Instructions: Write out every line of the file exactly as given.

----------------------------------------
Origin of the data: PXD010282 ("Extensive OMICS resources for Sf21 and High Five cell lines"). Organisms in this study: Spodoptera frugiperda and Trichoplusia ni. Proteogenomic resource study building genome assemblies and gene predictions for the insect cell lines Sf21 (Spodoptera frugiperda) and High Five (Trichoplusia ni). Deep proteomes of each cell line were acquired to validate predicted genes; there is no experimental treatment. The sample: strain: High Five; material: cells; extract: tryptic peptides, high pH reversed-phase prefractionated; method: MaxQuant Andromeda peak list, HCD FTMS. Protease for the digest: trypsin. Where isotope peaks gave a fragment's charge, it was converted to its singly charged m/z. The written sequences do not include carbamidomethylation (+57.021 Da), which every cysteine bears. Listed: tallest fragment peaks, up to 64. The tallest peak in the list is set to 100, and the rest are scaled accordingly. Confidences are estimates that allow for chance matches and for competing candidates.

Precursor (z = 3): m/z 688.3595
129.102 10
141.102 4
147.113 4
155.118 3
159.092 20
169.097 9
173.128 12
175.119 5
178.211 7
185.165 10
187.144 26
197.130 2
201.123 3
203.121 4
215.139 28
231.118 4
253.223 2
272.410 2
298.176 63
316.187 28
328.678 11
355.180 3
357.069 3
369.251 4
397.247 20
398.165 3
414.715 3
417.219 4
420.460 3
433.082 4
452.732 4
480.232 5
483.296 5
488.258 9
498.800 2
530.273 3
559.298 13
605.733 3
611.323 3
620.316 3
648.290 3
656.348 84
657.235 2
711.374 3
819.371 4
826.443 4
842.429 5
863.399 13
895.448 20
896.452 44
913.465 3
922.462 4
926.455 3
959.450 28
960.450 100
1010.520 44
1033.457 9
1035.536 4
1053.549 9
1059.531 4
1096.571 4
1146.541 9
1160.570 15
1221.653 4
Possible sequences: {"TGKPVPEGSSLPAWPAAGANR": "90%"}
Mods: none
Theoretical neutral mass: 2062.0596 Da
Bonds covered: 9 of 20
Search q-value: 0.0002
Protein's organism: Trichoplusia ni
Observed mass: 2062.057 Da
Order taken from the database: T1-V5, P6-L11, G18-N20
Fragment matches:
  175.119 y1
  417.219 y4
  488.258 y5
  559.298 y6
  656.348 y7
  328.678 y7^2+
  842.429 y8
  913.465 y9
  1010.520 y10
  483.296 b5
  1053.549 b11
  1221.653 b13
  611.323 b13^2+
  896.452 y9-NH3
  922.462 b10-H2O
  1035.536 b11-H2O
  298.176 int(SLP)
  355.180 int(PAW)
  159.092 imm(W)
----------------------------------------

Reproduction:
Origin of the data: PXD010282 ("Extensive OMICS resources for Sf21 and High Five cell lines"). Organisms in this study: Spodoptera frugiperda and Trichoplusia ni. Proteogenomic resource study building genome assemblies and gene predictions for the insect cell lines Sf21 (Spodoptera frugiperda) and High Five (Trichoplusia ni). Deep proteomes of each cell line were acquired to validate predicted genes; there is no experimental treatment. The sample: strain: High Five; material: cells; extract: tryptic peptides, high pH reversed-phase prefractionated; method: MaxQuant Andromeda peak list, HCD FTMS. Protease for the digest: trypsin. Where isotope peaks gave a fragment's charge, it was converted to its singly charged m/z. The written sequences do not include carbamidomethylation (+57.021 Da), which every cysteine bears. Listed: tallest fragment peaks, up to 64. The tallest peak in the list is set to 100, and the rest are scaled accordingly. Confidences are estimates that allow for chance matches and for competing candidates.

Precursor (z = 3): m/z 688.3595
129.102 10
141.102 4
147.113 4
155.118 3
159.092 20
169.097 9
173.128 12
175.119 5
178.211 7
185.165 10
187.144 26
197.130 2
201.123 3
203.121 4
215.139 28
231.118 4
253.223 2
272.410 2
298.176 63
316.187 28
328.678 11
355.180 3
357.069 3
369.251 4
397.247 20
398.165 3
414.715 3
417.219 4
420.460 3
433.082 4
452.732 4
480.232 5
483.296 5
488.258 9
498.800 2
530.273 3
559.298 13
605.733 3
611.323 3
620.316 3
648.290 3
656.348 84
657.235 2
711.374 3
819.371 4
826.443 4
842.429 5
863.399 13
895.448 20
896.452 44
913.465 3
922.462 4
926.455 3
959.450 28
960.450 100
1010.520 44
1033.457 9
1035.536 4
1053.549 9
1059.531 4
1096.571 4
1146.541 9
1160.570 15
1221.653 4
Possible sequences: {"TGKPVPEGSSLPAWPAAGANR": "90%"}
Mods: none
Theoretical neutral mass: 2062.0596 Da
Bonds covered: 9 of 20
Search q-value: 0.0002
Protein's organism: Trichoplusia ni
Observed mass: 2062.057 Da
Order taken from the database: T1-V5, P6-L11, G18-N20
Fragment matches:
  175.119 y1
  417.219 y4
  488.258 y5
  559.298 y6
  656.348 y7
  328.678 y7^2+
  842.429 y8
  913.465 y9
  1010.520 y10
  483.296 b5
  1053.549 b11
  1221.653 b13
  611.323 b13^2+
  896.452 y9-NH3
  922.462 b10-H2O
  1035.536 b11-H2O
  298.176 int(SLP)
  355.180 int(PAW)
  159.092 imm(W)